Heavens, he thought, as he tumbled into bed, just suppose, now, this was little old Richmond, Virginia, U.S.A., instead of being Bishopsthorpe, Avery Cross near Wick, and all the rest of it! And at that, he grinned to himself. England wasn't such an all-fired big country that you'd think they'd have to ticket themselves with addresses a yard long, for fear they'd get lost—now, would you? Well, anyway, suppose it was Richmond, and his train just pulling into the Byrd Street Station. He stretched out luxuriously, and let his mind picture the whole familiar scene. The wind was blowing right, so there was the mellow homely smell of tobacco in the streets, and plenty of people all along the way to hail him with outstretched hands and shouts of "Hey, Skip Cary, when did you get back?" "Welcome home, my boy!" "Well, will you look what the cat dragged in!" And so he came to his own front door-step, and, walking straight in, surprised the whole family at breakfast; and yes—doggone it! if it wasn't Sunday, and they having waffles! And after that his obliging fancy bore him up Franklin Street, through Monroe Park, and so to Miss Sally Berkeley's door. He was sound asleep before he reached it, but in his dreams, light as a little bird, she came flying down the broad stairway to meet him, and—

But when he waked next morning, he did not find himself in Virginia, but in Devonshire, where, to his unbounded embarrassment, a white housemaid was putting up his curtains and whispering something about his bath. And though he pretended profound slumber, he was well aware that people do not turn brick-red in their sleep. And the problem of what was the matter with the Sherwood family was still before him.

II

"They're playing a game," he told himself after a few days. "That is, Lady Sherwood and Gerald are—poor old Sir Charles can't make much of a stab at it. The game is to make me think they are awfully glad to have me, when in reality there's something about me, or something I do, that gets them on the raw."

He almost decided to make some excuse and get away; but after all, that was not easy. In English novels, he remembered, they always had a wire calling them to London; but, darn it all! the Sherwoods knew mighty well there wasn't any one in London who cared a hoot about him.

The thing that got his goat most, he told himself, was that they apparently didn't like his friendship with Chev. Anyway they didn't seem to want him to talk about him; and whenever he tried to express his warm appreciation for all that the older man had done for him, he was instantly aware of a wall of reserve on their part, a holding of themselves aloof from him. That puzzled and hurt him, and put him on his dignity. He concluded that they thought it was cheeky of a youngster like him to think that a man like Chev could be his friend; and if that was the way they felt, he reckoned he'd jolly well better shut up about it.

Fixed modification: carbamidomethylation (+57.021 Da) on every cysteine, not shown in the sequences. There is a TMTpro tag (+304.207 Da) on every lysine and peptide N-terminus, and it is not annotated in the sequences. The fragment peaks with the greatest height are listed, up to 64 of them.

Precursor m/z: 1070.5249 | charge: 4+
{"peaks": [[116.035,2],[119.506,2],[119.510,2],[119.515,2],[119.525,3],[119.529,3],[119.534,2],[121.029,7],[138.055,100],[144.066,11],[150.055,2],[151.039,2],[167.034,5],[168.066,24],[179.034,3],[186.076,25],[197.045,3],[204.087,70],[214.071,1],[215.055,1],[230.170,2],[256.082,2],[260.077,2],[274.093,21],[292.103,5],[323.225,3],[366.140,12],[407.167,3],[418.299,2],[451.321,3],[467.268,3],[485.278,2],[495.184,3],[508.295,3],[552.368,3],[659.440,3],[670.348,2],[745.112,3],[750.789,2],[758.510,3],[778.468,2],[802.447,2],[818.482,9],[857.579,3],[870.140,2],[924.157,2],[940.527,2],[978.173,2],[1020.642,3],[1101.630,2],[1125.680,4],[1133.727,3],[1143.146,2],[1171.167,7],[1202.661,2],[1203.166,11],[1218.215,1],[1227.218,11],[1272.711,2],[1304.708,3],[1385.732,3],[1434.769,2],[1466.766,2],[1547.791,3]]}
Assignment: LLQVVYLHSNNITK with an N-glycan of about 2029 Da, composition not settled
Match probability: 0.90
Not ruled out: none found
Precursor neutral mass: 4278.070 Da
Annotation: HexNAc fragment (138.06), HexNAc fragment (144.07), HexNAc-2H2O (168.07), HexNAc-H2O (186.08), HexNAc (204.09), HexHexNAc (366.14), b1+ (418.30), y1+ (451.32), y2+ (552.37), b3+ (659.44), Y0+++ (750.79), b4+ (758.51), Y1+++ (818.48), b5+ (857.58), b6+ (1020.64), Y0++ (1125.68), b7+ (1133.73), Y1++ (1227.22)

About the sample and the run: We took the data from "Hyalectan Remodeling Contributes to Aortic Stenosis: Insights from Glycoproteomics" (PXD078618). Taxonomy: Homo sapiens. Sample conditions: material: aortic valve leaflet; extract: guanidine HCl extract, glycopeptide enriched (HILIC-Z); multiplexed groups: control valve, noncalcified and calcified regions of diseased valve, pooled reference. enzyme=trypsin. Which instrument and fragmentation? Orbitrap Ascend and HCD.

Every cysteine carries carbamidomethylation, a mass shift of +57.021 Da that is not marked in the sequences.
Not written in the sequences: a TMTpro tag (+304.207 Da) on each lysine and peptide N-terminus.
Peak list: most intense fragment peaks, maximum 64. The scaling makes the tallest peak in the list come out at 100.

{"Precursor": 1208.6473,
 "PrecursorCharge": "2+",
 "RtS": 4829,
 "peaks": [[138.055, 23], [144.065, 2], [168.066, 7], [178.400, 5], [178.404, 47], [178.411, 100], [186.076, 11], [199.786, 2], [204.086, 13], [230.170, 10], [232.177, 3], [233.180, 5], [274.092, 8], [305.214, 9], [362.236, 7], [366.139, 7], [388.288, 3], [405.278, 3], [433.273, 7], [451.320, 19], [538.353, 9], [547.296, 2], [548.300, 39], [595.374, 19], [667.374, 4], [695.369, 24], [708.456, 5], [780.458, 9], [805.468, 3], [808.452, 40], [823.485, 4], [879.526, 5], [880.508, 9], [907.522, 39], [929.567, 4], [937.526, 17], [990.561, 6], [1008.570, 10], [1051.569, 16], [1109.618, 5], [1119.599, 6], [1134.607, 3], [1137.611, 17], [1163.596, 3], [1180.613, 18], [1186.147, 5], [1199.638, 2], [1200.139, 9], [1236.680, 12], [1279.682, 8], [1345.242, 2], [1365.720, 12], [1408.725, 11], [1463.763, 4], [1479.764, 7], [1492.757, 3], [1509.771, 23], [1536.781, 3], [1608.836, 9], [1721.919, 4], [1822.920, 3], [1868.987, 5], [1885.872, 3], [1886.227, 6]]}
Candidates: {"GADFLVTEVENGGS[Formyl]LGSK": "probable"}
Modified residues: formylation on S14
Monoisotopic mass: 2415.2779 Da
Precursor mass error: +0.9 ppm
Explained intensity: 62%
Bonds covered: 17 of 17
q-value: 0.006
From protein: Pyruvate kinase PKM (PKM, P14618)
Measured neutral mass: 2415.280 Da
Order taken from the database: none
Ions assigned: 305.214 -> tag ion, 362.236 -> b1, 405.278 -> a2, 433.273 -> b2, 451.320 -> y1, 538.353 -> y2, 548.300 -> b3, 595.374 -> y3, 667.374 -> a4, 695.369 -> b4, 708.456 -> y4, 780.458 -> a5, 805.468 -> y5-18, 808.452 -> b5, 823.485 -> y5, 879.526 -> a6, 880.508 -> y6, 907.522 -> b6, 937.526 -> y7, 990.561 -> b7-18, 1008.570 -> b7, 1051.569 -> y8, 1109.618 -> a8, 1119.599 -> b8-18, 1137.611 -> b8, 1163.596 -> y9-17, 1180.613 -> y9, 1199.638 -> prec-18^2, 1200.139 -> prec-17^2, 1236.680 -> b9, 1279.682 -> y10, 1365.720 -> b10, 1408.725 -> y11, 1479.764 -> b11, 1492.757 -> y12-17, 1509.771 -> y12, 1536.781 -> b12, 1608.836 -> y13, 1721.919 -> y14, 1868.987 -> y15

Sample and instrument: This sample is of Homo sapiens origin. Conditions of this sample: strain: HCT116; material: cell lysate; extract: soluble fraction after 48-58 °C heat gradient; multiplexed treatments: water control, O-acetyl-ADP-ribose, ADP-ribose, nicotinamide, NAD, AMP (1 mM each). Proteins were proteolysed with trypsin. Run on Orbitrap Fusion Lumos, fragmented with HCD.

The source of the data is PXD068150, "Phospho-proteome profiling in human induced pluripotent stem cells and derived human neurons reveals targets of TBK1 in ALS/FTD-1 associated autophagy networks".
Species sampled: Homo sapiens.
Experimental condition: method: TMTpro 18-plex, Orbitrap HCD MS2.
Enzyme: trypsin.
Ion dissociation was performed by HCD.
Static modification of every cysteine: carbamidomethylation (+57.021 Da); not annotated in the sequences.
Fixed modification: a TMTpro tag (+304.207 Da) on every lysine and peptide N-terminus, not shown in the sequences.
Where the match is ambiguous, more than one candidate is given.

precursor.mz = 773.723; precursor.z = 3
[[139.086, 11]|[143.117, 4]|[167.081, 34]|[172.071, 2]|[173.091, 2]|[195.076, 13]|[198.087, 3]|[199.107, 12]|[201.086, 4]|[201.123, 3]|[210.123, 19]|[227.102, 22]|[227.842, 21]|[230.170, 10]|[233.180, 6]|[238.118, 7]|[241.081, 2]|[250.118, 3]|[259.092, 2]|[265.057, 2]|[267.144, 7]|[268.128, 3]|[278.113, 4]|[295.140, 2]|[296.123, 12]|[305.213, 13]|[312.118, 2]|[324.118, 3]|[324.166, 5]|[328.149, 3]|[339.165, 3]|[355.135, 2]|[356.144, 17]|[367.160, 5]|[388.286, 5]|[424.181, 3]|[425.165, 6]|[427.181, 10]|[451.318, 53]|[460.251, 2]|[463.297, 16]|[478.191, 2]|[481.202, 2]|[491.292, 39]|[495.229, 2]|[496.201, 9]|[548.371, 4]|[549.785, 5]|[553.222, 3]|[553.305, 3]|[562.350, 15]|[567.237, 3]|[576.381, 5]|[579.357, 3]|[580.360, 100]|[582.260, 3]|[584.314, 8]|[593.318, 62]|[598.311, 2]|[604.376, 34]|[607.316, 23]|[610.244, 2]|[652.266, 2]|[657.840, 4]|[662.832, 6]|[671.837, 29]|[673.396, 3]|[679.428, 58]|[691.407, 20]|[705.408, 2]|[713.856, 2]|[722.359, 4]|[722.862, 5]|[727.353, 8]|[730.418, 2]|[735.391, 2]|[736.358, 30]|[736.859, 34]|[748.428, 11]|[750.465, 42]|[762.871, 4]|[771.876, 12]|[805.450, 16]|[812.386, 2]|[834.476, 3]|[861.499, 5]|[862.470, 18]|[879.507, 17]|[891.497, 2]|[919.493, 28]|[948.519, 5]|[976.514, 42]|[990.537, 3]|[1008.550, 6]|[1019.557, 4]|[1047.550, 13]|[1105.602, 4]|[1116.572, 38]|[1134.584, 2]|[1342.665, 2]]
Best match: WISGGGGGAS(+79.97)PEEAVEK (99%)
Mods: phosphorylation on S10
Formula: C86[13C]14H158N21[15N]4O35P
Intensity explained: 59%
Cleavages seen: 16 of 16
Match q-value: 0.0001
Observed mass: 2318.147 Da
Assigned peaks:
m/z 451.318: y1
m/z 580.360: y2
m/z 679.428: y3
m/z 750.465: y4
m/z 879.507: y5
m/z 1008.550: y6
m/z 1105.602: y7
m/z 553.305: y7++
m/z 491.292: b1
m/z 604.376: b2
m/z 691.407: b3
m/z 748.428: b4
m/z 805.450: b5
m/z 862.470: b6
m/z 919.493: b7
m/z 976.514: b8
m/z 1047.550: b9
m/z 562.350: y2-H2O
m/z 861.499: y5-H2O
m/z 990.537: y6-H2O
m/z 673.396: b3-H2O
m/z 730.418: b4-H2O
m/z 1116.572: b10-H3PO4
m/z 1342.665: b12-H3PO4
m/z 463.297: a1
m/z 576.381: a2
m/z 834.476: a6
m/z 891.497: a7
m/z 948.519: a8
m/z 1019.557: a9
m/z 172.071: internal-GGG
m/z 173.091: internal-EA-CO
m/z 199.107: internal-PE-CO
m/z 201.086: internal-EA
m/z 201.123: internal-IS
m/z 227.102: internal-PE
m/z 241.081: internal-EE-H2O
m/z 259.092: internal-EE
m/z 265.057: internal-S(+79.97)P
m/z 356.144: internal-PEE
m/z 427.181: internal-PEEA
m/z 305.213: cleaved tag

But whatever it was that they didn't like about him, they most certainly did want him to have a good time. He and his pleasure appeared to be for the time being their chief consideration. And after the first day or so he began indeed to enjoy himself extremely. For one thing, he came to love the atmosphere of the old place and of the surrounding country, which he and Gerald explored together. He liked to think that ancestors of his own had been inheritors of these green lanes, and pleasant mellow stretches. Then, too, after the first few days, he could not help seeing that they really began to like him, which of course was reassuring, and tapped his own warm friendliness, which was always ready enough to be released. And besides, he got by accident what he took to be a hint as to the trouble. He was passing the half-open door of Lady Sherwood's morning-room, when he heard Sir Charles's voice break out, "Good God, Elizabeth, I don't see how you stand it! When I see him so straight and fine-looking, and so untouched, beside our poor lad, and think—and think—"